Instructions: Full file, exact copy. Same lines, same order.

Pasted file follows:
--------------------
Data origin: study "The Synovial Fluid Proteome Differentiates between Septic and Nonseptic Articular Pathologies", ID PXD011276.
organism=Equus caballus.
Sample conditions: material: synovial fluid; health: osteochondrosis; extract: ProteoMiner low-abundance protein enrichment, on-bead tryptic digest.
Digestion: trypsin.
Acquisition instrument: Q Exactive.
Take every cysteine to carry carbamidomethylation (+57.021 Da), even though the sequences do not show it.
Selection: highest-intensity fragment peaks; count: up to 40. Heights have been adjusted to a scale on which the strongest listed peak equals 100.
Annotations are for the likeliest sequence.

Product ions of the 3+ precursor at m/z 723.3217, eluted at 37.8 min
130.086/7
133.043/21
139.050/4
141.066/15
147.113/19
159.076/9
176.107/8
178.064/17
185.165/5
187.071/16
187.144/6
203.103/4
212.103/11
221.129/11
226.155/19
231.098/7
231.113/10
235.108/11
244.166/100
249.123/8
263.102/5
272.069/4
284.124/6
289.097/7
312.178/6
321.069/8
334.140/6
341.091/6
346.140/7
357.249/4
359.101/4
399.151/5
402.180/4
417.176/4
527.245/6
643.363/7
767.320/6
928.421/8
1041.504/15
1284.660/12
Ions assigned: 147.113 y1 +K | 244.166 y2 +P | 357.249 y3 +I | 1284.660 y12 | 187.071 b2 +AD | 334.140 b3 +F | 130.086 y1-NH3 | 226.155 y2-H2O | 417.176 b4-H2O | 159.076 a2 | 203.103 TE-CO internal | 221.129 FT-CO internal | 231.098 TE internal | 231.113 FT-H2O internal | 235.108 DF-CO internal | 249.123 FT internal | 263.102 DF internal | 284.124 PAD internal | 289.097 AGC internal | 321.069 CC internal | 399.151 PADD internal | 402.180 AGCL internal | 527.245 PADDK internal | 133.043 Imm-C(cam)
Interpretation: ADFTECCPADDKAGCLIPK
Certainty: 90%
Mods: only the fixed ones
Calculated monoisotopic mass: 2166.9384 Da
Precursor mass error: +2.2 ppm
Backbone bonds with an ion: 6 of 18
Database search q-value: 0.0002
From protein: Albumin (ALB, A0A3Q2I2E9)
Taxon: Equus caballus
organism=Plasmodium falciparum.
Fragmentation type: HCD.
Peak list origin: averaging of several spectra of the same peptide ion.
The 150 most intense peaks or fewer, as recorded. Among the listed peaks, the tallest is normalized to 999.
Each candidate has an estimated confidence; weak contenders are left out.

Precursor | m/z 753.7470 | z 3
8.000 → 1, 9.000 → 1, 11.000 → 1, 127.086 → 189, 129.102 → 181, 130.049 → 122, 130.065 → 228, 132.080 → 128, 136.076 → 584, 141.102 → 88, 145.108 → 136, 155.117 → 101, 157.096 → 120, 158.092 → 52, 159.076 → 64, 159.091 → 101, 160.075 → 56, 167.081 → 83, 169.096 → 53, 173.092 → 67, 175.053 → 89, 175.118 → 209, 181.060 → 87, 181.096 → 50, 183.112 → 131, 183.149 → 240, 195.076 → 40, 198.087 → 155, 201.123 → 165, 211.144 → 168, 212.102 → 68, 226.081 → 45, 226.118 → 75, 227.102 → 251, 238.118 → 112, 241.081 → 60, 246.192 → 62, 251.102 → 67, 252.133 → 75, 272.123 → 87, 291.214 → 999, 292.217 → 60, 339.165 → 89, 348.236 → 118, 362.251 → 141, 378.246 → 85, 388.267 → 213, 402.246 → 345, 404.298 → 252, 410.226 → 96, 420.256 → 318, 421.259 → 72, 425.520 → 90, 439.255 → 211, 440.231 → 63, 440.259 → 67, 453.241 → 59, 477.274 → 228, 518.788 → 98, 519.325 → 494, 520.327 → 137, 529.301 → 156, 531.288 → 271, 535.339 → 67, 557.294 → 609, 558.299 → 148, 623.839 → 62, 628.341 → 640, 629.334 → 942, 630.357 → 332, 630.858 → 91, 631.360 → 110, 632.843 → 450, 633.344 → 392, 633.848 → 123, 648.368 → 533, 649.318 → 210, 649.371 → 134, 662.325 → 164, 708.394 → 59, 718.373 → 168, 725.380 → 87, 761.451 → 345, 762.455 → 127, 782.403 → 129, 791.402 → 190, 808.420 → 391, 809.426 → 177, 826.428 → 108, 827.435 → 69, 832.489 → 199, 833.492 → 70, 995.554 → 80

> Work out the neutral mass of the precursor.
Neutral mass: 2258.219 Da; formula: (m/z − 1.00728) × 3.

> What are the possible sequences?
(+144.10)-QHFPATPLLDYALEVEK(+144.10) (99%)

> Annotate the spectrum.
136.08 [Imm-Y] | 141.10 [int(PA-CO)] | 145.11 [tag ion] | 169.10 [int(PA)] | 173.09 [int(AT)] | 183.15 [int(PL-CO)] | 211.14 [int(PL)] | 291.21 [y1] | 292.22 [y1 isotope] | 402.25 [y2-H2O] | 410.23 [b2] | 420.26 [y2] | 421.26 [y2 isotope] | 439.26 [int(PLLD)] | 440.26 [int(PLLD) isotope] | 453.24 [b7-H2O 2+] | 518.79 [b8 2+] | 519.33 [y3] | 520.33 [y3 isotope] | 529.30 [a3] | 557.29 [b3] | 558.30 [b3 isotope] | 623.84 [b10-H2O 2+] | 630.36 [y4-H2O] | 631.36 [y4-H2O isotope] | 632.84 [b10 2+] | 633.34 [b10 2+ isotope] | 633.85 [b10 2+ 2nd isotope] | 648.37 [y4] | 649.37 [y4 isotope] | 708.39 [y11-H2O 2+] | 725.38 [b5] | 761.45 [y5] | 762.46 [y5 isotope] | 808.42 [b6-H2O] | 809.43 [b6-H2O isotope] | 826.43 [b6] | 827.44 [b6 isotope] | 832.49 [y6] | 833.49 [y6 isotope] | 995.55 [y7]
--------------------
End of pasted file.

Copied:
Data origin: study "The Synovial Fluid Proteome Differentiates between Septic and Nonseptic Articular Pathologies", ID PXD011276.
organism=Equus caballus.
Sample conditions: material: synovial fluid; health: osteochondrosis; extract: ProteoMiner low-abundance protein enrichment, on-bead tryptic digest.
Digestion: trypsin.
Acquisition instrument: Q Exactive.
Take every cysteine to carry carbamidomethylation (+57.021 Da), even though the sequences do not show it.
Selection: highest-intensity fragment peaks; count: up to 40. Heights have been adjusted to a scale on which the strongest listed peak equals 100.
Annotations are for the likeliest sequence.

Product ions of the 3+ precursor at m/z 723.3217, eluted at 37.8 min
130.086/7
133.043/21
139.050/4
141.066/15
147.113/19
159.076/9
176.107/8
178.064/17
185.165/5
187.071/16
187.144/6
203.103/4
212.103/11
221.129/11
226.155/19
231.098/7
231.113/10
235.108/11
244.166/100
249.123/8
263.102/5
272.069/4
284.124/6
289.097/7
312.178/6
321.069/8
334.140/6
341.091/6
346.140/7
357.249/4
359.101/4
399.151/5
402.180/4
417.176/4
527.245/6
643.363/7
767.320/6
928.421/8
1041.504/15
1284.660/12
Ions assigned: 147.113 y1 +K | 244.166 y2 +P | 357.249 y3 +I | 1284.660 y12 | 187.071 b2 +AD | 334.140 b3 +F | 130.086 y1-NH3 | 226.155 y2-H2O | 417.176 b4-H2O | 159.076 a2 | 203.103 TE-CO internal | 221.129 FT-CO internal | 231.098 TE internal | 231.113 FT-H2O internal | 235.108 DF-CO internal | 249.123 FT internal | 263.102 DF internal | 284.124 PAD internal | 289.097 AGC internal | 321.069 CC internal | 399.151 PADD internal | 402.180 AGCL internal | 527.245 PADDK internal | 133.043 Imm-C(cam)
Interpretation: ADFTECCPADDKAGCLIPK
Certainty: 90%
Mods: only the fixed ones
Calculated monoisotopic mass: 2166.9384 Da
Precursor mass error: +2.2 ppm
Backbone bonds with an ion: 6 of 18
Database search q-value: 0.0002
From protein: Albumin (ALB, A0A3Q2I2E9)
Taxon: Equus caballus
organism=Plasmodium falciparum.
Fragmentation type: HCD.
Peak list origin: averaging of several spectra of the same peptide ion.
The 150 most intense peaks or fewer, as recorded. Among the listed peaks, the tallest is normalized to 999.
Each candidate has an estimated confidence; weak contenders are left out.

Precursor | m/z 753.7470 | z 3
8.000 → 1, 9.000 → 1, 11.000 → 1, 127.086 → 189, 129.102 → 181, 130.049 → 122, 130.065 → 228, 132.080 → 128, 136.076 → 584, 141.102 → 88, 145.108 → 136, 155.117 → 101, 157.096 → 120, 158.092 → 52, 159.076 → 64, 159.091 → 101, 160.075 → 56, 167.081 → 83, 169.096 → 53, 173.092 → 67, 175.053 → 89, 175.118 → 209, 181.060 → 87, 181.096 → 50, 183.112 → 131, 183.149 → 240, 195.076 → 40, 198.087 → 155, 201.123 → 165, 211.144 → 168, 212.102 → 68, 226.081 → 45, 226.118 → 75, 227.102 → 251, 238.118 → 112, 241.081 → 60, 246.192 → 62, 251.102 → 67, 252.133 → 75, 272.123 → 87, 291.214 → 999, 292.217 → 60, 339.165 → 89, 348.236 → 118, 362.251 → 141, 378.246 → 85, 388.267 → 213, 402.246 → 345, 404.298 → 252, 410.226 → 96, 420.256 → 318, 421.259 → 72, 425.520 → 90, 439.255 → 211, 440.231 → 63, 440.259 → 67, 453.241 → 59, 477.274 → 228, 518.788 → 98, 519.325 → 494, 520.327 → 137, 529.301 → 156, 531.288 → 271, 535.339 → 67, 557.294 → 609, 558.299 → 148, 623.839 → 62, 628.341 → 640, 629.334 → 942, 630.357 → 332, 630.858 → 91, 631.360 → 110, 632.843 → 450, 633.344 → 392, 633.848 → 123, 648.368 → 533, 649.318 → 210, 649.371 → 134, 662.325 → 164, 708.394 → 59, 718.373 → 168, 725.380 → 87, 761.451 → 345, 762.455 → 127, 782.403 → 129, 791.402 → 190, 808.420 → 391, 809.426 → 177, 826.428 → 108, 827.435 → 69, 832.489 → 199, 833.492 → 70, 995.554 → 80

> Work out the neutral mass of the precursor.
Neutral mass: 2258.219 Da; formula: (m/z − 1.00728) × 3.

> What are the possible sequences?
(+144.10)-QHFPATPLLDYALEVEK(+144.10) (99%)

> Annotate the spectrum.
136.08 [Imm-Y] | 141.10 [int(PA-CO)] | 145.11 [tag ion] | 169.10 [int(PA)] | 173.09 [int(AT)] | 183.15 [int(PL-CO)] | 211.14 [int(PL)] | 291.21 [y1] | 292.22 [y1 isotope] | 402.25 [y2-H2O] | 410.23 [b2] | 420.26 [y2] | 421.26 [y2 isotope] | 439.26 [int(PLLD)] | 440.26 [int(PLLD) isotope] | 453.24 [b7-H2O 2+] | 518.79 [b8 2+] | 519.33 [y3] | 520.33 [y3 isotope] | 529.30 [a3] | 557.29 [b3] | 558.30 [b3 isotope] | 623.84 [b10-H2O 2+] | 630.36 [y4-H2O] | 631.36 [y4-H2O isotope] | 632.84 [b10 2+] | 633.34 [b10 2+ isotope] | 633.85 [b10 2+ 2nd isotope] | 648.37 [y4] | 649.37 [y4 isotope] | 708.39 [y11-H2O 2+] | 725.38 [b5] | 761.45 [y5] | 762.46 [y5 isotope] | 808.42 [b6-H2O] | 809.43 [b6-H2O isotope] | 826.43 [b6] | 827.44 [b6 isotope] | 832.49 [y6] | 833.49 [y6 isotope] | 995.55 [y7]